For my first 10 years of independence I made a point of saying that I could strap everything I owned to the top of my ’67 Nova and haul down the road. It was almost true.
When I went off to college I borrowed an old Sears jigsaw from my uncle and a roof rack from my neighbor. With a set of Craftsman hand tools I got for Christmas at age 14, a corded drill, and a claw hammer I’d somehow filched from another uncle, I built everything I needed to live with roommates in communal houses and apartments. From dorm lofts in 1982 to a wardrobe in 1992, when I inherited the family room and screen porch as my living quarters in a Hartford duplex full of anarchists, it was me and that borrowed saw. Heavier moves—now towing the Nova behind a UHaul—to Columbus, Ohio, Orlando, Florida, and then back to Hartford in 1999—changed little in my own design-build aesthetic. When I bought my first house I still used that same borrowed jigsaw to cut everything from melamine sheet to 4-by-4 treated lumber.
Will Holman lived a similar life shortly after his graduation from Virginia Tech. But instead of the general and ongoing financial depredations I endured as a journalist for alt-weeklies, Holman faced the surprise of a lifetime when the crash of 2008 rendered his architecture degree temporarily no more valuable than my journalism B.A. After a residency at Arcosanti, an “experimental community” in Arizona, where he made his own furniture from junkyard scraps, he loaded his old Toyota and lit out for Baltimore, where he worked at a cabinetry shop. A couple years later, Holman vagabonded it out to Hale County, Alabama. Well, not exactly “vagabonded.” He worked at an architecture design-build laboratory called the Rural Studio, building houses for the poor. Then some near-vagabonding, a little construction work, a stint with an nonprofit called YouthBuild, then a move to Chicago where he “patched together a freelance career—building furniture, writing articles about woodworking, teaching design to teenagers, and working for an artist renovating a group of derelict buildings on the South Side” before heading home to Baltimore in 2013.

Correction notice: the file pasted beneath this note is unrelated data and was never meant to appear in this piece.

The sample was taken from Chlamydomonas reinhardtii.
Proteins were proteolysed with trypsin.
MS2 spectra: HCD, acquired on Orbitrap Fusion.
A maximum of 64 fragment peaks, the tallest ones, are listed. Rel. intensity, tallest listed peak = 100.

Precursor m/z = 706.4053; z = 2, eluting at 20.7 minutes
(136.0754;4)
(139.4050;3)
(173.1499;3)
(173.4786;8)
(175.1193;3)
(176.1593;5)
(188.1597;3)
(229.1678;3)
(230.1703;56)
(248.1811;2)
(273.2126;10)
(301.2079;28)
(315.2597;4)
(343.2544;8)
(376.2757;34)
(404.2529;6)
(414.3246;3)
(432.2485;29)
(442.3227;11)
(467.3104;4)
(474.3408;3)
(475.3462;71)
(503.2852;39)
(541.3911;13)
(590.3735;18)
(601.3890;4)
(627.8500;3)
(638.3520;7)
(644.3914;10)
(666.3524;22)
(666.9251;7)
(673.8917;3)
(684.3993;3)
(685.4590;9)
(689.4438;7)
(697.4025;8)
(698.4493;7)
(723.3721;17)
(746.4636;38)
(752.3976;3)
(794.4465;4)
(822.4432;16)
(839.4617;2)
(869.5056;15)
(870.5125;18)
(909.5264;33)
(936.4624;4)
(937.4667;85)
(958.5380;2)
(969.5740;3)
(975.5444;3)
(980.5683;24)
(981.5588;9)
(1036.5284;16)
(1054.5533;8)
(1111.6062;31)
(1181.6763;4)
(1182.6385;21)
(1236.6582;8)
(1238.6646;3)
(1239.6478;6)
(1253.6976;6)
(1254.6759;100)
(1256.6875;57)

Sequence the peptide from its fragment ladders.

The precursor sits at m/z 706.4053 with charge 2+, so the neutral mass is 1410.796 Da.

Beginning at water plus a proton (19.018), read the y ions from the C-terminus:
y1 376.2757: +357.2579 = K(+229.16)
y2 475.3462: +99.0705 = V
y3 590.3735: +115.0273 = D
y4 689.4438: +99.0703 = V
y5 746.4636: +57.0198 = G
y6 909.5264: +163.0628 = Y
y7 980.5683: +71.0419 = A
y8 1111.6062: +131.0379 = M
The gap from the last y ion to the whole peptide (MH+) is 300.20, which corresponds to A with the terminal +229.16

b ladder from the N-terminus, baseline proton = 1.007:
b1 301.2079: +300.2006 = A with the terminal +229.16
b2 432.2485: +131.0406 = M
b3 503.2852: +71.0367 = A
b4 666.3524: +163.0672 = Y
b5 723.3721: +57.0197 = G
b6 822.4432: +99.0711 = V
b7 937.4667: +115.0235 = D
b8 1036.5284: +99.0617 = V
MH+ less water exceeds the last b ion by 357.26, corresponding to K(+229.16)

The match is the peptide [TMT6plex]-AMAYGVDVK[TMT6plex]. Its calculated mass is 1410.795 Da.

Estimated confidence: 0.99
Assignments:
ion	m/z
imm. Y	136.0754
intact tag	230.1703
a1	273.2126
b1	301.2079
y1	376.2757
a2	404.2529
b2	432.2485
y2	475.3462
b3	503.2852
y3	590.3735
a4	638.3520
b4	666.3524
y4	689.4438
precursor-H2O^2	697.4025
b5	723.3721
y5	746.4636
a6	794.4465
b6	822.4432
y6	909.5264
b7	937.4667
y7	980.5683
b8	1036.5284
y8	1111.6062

“My design sense was shaped by nomadism, recessionary economics, and the great abundance of America’s waste stream,” Holman writes. In that he is a man after my own heart. For the anarcho-trash-puller-carpenter-mason-mechanic there is nothing so thrilling as finding the perfect set of springs to make a catapult for human heads, or the just-right piece of eighth-inch steel plate to make that life-size guillotine for the upcoming French Revolution-themed party (actual things I made).